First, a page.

Wednesday, June 1, 2016, 02:00 p.m. EDT
Program Will Train First Responders and Hazardous Waste Workers on Infectious Disease Safety
A training program will help approximately 35,000 first responders and workers, whose jobs may expose them to infectious diseases, protect themselves while also minimizing the spread of disease to others. The three-year, $9 million program is being launched by the National Institute of Environmental Health Sciences (NIEHS), part of the National Institutes of Health, in collaboration with the Centers for Disease Control and Prevention (CDC) and other federal agencies.
"A few years ago, very few of us had heard of diseases like Ebola or Zika," said Linda Birnbaum, Ph.D., NIEHS director. "We need to ensure that we have a workforce ready to contain these and the next infectious disease threats. This new training program will help workers, who do so much to protect others, stay safe when working with patients or people in high risk situations."
The NIEHS Worker Training Program (WTP) will oversee the Ebola Biosafety and Infectious Disease Response Training, which will educate health care workers, as well as personnel in waste management, transportation, mortuaries, and other occupations with the potential for infectious disease exposure. The environmental infection control practices and hazard recognition skills taught will be applicable to any high risk infectious disease that can be easily transmitted person to person and may result in high mortality rates.
"When we think of occupations that may be exposed to infectious disease, airport workers or custodial employees may not initially come to mind," said Joseph "Chip" Hughes, WTP director. "Yet all of these occupations have an important role in minimizing disease transmission, and they need to know how to protect themselves so they don't get infected or spread diseases to their families or communities."
The need for curriculum development and training was identified during a 2014 Institute of Medicine workshop about Ebola virus. In addition to NIH and CDC, other federal partners include the U.S. Department of Health and Human Services Office of the Assistant Secretary for Preparedness and Response, and the Occupational Safety and Health Administration.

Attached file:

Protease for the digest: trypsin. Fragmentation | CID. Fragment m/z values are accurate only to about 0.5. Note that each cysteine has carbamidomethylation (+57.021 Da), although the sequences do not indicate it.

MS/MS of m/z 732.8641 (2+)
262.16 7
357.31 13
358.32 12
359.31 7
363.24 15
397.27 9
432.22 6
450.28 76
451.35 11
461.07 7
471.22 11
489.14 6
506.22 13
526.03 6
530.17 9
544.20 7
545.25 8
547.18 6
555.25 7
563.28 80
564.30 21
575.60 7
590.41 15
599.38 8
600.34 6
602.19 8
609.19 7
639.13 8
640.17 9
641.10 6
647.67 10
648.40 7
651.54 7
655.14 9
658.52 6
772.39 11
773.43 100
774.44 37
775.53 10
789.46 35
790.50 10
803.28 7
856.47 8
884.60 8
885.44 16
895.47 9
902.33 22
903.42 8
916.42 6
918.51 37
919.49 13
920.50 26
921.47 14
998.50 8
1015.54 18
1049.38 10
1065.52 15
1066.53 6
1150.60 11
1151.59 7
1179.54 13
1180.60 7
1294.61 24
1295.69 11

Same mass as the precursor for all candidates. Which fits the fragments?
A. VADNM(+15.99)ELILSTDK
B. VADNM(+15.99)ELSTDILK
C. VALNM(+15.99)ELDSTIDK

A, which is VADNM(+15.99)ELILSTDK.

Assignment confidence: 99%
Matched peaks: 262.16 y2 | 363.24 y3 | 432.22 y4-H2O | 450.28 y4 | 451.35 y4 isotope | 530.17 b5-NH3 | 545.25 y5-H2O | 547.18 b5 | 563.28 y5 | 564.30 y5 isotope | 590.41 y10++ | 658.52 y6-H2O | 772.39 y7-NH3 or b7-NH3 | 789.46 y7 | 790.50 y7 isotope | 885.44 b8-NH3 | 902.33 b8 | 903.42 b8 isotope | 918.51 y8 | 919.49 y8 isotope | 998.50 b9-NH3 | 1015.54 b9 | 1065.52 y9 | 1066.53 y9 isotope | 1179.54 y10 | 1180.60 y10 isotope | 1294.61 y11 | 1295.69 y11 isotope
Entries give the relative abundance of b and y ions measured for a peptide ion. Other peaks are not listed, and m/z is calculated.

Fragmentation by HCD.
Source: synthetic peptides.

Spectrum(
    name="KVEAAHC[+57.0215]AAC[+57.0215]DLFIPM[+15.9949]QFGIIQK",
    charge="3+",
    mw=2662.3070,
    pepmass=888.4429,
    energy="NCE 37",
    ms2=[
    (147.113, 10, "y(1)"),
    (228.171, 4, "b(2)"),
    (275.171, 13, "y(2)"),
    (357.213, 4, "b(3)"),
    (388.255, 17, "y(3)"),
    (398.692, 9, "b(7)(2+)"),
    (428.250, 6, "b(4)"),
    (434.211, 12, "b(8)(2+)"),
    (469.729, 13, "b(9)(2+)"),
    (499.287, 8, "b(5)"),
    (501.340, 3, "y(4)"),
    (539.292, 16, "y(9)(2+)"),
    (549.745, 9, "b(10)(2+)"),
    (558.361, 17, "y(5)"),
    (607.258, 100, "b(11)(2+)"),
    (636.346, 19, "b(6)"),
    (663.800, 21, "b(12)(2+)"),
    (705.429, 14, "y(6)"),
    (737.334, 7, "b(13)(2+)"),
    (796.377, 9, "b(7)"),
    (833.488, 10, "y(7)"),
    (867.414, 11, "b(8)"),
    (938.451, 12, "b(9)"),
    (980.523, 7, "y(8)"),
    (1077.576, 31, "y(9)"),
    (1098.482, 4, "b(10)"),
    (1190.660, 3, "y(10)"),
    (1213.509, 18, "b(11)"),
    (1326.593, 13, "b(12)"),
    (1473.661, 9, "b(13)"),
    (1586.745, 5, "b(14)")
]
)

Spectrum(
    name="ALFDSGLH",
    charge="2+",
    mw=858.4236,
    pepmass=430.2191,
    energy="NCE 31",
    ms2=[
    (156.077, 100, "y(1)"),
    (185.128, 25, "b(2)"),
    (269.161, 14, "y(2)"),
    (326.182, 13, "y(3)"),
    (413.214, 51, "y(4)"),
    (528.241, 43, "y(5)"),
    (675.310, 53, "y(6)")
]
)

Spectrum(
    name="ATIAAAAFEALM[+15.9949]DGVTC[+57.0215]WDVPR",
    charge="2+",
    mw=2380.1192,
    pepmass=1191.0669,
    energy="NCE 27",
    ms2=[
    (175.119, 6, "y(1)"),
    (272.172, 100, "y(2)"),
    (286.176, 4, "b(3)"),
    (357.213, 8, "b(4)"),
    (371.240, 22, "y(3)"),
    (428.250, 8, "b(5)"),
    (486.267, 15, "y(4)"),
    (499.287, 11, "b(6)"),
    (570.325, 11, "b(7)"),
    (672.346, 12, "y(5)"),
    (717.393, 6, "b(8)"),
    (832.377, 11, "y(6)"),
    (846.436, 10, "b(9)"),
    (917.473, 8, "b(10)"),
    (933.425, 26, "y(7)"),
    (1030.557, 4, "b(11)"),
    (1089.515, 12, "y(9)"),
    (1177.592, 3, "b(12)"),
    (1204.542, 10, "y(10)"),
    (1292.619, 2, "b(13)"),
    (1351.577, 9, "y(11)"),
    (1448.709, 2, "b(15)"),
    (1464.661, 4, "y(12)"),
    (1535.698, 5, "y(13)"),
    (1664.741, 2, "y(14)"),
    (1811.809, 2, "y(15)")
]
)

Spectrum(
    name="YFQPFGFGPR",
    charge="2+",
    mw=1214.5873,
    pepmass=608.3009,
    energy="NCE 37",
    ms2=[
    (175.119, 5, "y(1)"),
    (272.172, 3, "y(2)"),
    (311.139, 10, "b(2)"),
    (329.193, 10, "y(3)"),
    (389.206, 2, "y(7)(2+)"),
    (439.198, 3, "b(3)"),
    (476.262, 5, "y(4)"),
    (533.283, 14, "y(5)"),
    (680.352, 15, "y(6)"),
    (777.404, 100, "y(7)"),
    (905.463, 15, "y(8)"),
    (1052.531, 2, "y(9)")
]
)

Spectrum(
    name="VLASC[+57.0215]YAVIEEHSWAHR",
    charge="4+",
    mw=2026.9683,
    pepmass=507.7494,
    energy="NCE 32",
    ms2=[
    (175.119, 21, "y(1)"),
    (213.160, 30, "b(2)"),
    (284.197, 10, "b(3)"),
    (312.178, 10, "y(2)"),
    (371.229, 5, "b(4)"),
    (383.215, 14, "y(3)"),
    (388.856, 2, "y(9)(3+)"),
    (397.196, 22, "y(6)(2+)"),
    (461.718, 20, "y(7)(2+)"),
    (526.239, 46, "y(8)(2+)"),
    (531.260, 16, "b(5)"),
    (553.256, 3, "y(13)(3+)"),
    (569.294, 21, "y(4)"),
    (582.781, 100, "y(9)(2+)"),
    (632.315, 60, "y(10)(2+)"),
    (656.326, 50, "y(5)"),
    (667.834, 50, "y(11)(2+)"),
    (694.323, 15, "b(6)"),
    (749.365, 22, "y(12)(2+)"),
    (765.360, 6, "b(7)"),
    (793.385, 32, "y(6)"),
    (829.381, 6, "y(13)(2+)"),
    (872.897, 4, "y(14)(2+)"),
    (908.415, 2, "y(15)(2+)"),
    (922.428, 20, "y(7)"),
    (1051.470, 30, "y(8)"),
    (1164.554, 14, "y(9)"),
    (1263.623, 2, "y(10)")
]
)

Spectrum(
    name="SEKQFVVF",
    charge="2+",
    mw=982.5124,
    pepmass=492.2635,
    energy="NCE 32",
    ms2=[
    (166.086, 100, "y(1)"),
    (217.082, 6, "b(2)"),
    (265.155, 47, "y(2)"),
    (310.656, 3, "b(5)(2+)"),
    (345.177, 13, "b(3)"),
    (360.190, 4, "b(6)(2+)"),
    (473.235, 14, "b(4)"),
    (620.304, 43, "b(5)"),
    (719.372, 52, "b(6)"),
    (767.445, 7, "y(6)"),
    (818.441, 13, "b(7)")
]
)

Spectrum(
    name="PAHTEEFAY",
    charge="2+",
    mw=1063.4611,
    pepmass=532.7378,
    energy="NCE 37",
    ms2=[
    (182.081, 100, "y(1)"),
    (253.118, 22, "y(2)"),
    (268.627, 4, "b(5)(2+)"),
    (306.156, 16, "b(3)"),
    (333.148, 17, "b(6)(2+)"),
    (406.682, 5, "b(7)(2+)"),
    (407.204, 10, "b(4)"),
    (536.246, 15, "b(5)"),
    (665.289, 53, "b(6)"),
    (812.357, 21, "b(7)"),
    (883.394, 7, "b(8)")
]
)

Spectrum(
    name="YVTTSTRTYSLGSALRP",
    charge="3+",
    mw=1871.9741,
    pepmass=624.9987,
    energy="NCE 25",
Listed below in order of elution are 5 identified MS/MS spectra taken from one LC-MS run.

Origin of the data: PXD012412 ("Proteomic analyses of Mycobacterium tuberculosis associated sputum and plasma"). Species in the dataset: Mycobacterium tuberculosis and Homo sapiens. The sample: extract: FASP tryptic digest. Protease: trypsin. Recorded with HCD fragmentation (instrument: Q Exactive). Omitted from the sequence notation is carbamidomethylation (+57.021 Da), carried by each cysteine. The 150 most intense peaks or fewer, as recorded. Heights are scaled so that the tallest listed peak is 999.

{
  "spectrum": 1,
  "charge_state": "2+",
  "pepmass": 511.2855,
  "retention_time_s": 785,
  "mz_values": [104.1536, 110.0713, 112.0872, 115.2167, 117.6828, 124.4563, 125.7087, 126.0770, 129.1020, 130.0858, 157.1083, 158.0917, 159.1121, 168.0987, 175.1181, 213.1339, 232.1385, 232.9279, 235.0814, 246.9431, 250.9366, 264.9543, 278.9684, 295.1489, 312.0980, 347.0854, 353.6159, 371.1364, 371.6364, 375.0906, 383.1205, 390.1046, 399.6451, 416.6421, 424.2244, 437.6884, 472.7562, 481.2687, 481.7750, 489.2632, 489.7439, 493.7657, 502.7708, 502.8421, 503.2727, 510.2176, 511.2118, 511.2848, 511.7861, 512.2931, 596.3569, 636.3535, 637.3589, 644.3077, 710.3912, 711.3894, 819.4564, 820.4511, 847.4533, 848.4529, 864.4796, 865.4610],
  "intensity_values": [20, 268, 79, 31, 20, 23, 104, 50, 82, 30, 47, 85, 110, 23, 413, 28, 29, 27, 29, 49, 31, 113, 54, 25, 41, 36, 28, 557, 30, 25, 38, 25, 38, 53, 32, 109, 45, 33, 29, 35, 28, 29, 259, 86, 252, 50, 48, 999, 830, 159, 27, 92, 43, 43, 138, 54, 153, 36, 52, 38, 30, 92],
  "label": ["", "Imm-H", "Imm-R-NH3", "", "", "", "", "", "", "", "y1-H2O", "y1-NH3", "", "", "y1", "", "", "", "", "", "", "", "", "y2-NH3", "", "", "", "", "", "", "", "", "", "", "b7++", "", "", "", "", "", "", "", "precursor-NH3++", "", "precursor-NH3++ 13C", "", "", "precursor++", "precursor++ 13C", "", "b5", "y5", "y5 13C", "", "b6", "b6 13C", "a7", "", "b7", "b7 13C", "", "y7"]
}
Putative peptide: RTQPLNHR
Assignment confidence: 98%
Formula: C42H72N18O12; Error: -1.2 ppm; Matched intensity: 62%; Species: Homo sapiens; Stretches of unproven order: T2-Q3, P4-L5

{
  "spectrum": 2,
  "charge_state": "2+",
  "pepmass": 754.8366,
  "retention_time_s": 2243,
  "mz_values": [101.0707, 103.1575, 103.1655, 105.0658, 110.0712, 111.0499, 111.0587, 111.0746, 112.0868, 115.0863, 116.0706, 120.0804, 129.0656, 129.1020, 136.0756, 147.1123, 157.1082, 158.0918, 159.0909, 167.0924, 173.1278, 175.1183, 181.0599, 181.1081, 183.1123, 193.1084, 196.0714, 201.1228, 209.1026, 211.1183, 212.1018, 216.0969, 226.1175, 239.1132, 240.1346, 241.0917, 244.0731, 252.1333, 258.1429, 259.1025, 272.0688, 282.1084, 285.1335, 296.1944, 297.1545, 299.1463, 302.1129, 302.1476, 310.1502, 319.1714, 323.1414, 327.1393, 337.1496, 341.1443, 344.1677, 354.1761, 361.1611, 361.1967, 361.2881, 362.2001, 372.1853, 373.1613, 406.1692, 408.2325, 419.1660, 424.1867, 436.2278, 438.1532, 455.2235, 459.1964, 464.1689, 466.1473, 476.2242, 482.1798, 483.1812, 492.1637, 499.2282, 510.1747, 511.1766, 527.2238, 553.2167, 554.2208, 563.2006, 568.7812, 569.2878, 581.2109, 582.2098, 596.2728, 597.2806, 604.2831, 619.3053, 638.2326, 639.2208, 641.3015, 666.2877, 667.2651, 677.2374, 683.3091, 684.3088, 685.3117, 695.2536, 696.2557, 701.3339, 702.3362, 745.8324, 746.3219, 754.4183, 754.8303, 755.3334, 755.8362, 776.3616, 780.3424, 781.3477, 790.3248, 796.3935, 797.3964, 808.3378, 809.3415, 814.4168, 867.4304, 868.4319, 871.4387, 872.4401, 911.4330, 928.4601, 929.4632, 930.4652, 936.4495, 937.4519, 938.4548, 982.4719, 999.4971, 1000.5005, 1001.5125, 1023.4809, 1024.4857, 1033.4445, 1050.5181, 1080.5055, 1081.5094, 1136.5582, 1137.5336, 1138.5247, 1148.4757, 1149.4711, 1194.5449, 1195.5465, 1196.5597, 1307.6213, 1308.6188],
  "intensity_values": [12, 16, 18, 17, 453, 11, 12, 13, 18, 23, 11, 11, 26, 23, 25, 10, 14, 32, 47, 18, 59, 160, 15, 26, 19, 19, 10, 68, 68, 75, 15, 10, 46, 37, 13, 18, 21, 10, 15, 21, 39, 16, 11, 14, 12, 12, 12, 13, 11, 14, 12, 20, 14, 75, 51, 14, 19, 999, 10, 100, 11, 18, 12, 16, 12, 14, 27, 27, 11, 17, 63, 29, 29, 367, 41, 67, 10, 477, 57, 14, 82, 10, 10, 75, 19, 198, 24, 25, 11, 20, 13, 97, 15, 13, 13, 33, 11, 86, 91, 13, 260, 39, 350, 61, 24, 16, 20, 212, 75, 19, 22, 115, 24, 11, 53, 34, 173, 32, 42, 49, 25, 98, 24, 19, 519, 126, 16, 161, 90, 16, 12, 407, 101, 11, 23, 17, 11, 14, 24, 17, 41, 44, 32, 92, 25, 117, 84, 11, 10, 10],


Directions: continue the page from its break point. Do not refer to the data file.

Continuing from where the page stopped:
"Ensuring training and competency of workers in a variety of settings is a critical safety net in preparing for emerging infectious disease threats," said Beth Bell, M.D., director of the CDC National Center for Emerging and Zoonotic Infectious Diseases. "We are pleased to be partnering with NIH and their grantees to fill this training need."
For more than 25 years, WTP has offered health and safety training to workers exposed to hazardous materials, including dangerous biohazards. WTP also provides important worker safety guidance during national and regional disasters. Training over 160,000 workers annually, WTP-funded organizations use small-group, hands-on instruction and train-the-trainer models to build local programs that can provide training to hazardous material workers, first responders, and disaster recovery volunteers, as needed. The new infectious disease program will use this same model.
Grants will go to eight organizations that have the capacity to provide geographically distributed training for a range of occupations.
- Duke University, Durham, North Carolina, led by Richard Frothingham, M.D.
- Emory University, Atlanta, led by Alexander Isakov, M.D.
- Indiana University Bloomington, led by Shawn Gibbs, Ph.D.
- International Chemical Workers Union Council, Cincinnati, led by Frank Cyphers
- Laborers' International Union of North America Education and Training Fund, Pomfret Center, Connecticut, led by John LeConche
- Rutgers School of Public Health, Piscataway, New Jersey, led by Mitchel Rosen, Ph.D.
- Steelworkers Charitable and Educational Organization, Pittsburgh, led by James Frederick
- University of Alabama at Birmingham, led by Lisa McCormick, Dr.P.H.
For more information, visit the Worker Training Program awardees page.